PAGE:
News / Africa

Thousands of South Africans Live Near Toxic Mine Dumps

Children jump rope at the Tudor Shaft squatter settlement near Randfontein, west of Johannesburg, South Africa, January 26, 2011.
Children jump rope at the Tudor Shaft squatter settlement near Randfontein, west of Johannesburg, South Africa, January 26, 2011.
TEXT SIZE - +
— A century of digging for gold has created a silhouette of mine dumps all around the South African city of Johannesburg. The legacy of intensive soil excavation in South Africa’s economic capital is toxic waste and radioactivity, posing serious health problems for thousands of South African living nearby them.

The rain has just stopped in Tudor Shaft, a poor township in Mogale City, a one hour drive from Johannesburg. Jeffrey Ramoruti walks on the muddy track amid the crowded shacks and points his finger toward an orange looking hill 10 meters away.

“This is the mine dump. It is not safe for the children to play inside because the soil is not suitable for the people," he said.

It is one of hundreds of mine dumps around this city of 3.2 million people.

Around this particular dump, a thin plastic strip fence is supposed to prevent Tudor Shaft’s 2,000 residents from entering the site. It is a dangerous zone: the radioactivity level here is 15 times higher than normal. It comes from uranium traces in the mined rock, where it stays until the rain washes it into the ground water and river systems - making them toxic.

It is estimated that more than one-and-a-half million people in the country live nearby radioactive mine dumps.

A few months ago, the local municipality relocated 14 households from Tudor Shaft to another place, further from the dump. Sixty-eight more shacks have been marked for demolition because they are considered too close to the dump.
 
But for the community, these markings are arbitrary, and most residents do not want to leave. Many say the authorities have no plan to relocate them. Tudor Shaft resident

“They tell us we are staying in a dangerous place," explained Elisabeth Koji. "But they didn't move us to a proper place. We want a proper distance. We want a road, toilets, electric and water.”

Many of the residents are also ignorant of the dangers. Children play in the dirt and become covered with the worrisome orange dust. Some pregnant women eat the toxic soil, which is traditionally believed to treat stomach pains.

Environmental activist Mariette Liefferink, who has been making the situation public for more than a decade, explains the potential health impact.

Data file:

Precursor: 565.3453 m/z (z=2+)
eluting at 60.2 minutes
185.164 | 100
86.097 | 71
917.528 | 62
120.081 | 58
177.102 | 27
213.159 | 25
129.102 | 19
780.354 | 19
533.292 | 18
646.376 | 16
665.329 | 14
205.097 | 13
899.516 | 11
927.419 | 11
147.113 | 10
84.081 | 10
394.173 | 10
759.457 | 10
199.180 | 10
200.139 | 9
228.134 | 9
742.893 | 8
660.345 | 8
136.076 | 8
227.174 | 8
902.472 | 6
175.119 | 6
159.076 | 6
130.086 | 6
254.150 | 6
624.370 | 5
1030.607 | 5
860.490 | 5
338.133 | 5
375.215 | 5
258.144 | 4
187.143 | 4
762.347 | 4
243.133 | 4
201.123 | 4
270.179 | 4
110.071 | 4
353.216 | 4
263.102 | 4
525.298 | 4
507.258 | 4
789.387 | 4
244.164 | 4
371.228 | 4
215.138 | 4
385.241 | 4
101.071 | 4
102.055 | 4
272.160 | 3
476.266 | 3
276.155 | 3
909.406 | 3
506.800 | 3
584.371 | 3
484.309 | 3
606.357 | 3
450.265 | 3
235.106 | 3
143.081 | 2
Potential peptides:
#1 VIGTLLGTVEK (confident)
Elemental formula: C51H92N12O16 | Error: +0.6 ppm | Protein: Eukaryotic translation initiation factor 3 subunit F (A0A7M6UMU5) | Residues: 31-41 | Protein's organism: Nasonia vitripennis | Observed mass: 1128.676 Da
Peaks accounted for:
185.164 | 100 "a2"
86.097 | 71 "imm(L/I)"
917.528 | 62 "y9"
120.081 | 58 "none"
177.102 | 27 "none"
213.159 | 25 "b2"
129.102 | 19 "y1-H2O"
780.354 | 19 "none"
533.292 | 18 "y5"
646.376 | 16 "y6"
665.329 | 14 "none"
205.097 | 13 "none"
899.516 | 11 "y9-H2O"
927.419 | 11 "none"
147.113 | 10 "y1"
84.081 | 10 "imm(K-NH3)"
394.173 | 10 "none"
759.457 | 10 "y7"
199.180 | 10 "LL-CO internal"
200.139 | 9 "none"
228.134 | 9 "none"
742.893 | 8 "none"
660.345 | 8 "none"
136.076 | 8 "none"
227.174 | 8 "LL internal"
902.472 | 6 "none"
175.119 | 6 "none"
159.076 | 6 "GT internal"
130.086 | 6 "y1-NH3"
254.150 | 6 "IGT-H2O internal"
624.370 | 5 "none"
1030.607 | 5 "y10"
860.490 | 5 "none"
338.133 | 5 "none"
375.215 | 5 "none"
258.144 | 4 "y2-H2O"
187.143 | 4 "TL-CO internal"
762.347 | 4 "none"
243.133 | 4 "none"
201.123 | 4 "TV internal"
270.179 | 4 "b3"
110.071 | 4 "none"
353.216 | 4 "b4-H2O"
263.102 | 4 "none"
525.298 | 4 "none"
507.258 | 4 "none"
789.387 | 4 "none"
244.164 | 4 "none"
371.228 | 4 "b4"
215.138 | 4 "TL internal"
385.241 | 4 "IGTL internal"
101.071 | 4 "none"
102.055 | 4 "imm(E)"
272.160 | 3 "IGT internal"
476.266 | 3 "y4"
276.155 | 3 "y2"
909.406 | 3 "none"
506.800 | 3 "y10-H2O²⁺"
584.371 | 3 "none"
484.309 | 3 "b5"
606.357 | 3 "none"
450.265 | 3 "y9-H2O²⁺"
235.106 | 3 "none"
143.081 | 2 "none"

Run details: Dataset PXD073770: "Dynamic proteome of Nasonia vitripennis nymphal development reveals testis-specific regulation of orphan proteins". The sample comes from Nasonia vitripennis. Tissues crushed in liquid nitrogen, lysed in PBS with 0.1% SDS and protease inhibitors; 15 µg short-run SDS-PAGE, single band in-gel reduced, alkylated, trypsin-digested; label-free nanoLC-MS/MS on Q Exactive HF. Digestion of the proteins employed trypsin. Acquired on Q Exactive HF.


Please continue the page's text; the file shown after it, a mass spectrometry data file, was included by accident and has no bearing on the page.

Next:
"There is a significant concern that there has been no health studies done in order to quantify the health impact upon communities," Liefferink. "It is, however, internationally reported that radioactivity will lead to genetic impacts. Chemical toxicity in uranium can lead to increases of leukemias, chronic kidney diseases and kidney failures."

Facing increasing pressure, the National Nuclear Regulatory authority came with bulldozers to remove the dump last July. But Liefferink says the community was not consulted, and that it only made the situation worse.

“We would have preferred that the communities were relocated before the removal of the radioactive waste," added Liefferink. "As the radioactive waste was being removed by bulldozers, it then destroyed the crust on the tailings which meant it liberated the radioactive toxic dust which now poses a risk for the communities because they were both inhalation and ingestion.”

The action was quickly suspended by a court action launched by Liefferink and the community, which want the problem addressed properly.

“The relief that we are seeking is the consultation with the communities, the relocation of the communities, a proper risk assessment being done, the proper environmental authorizations must be applied for and must be granted, must be authorized as well as the remediation of the footprint of that area,” said Liefferink.

The residents of Tudor Shaft are still waiting for the court decision regarding their case. In the meantime, the fence around the dump is still being crossed by people seeking shortcuts and barefoot children using the mine dump as a soccer pitch.

You May Like

Abuja Blast Impacts Lives, Livelihoods

Officials say they are looking at ways to help bombing victims and boosting security More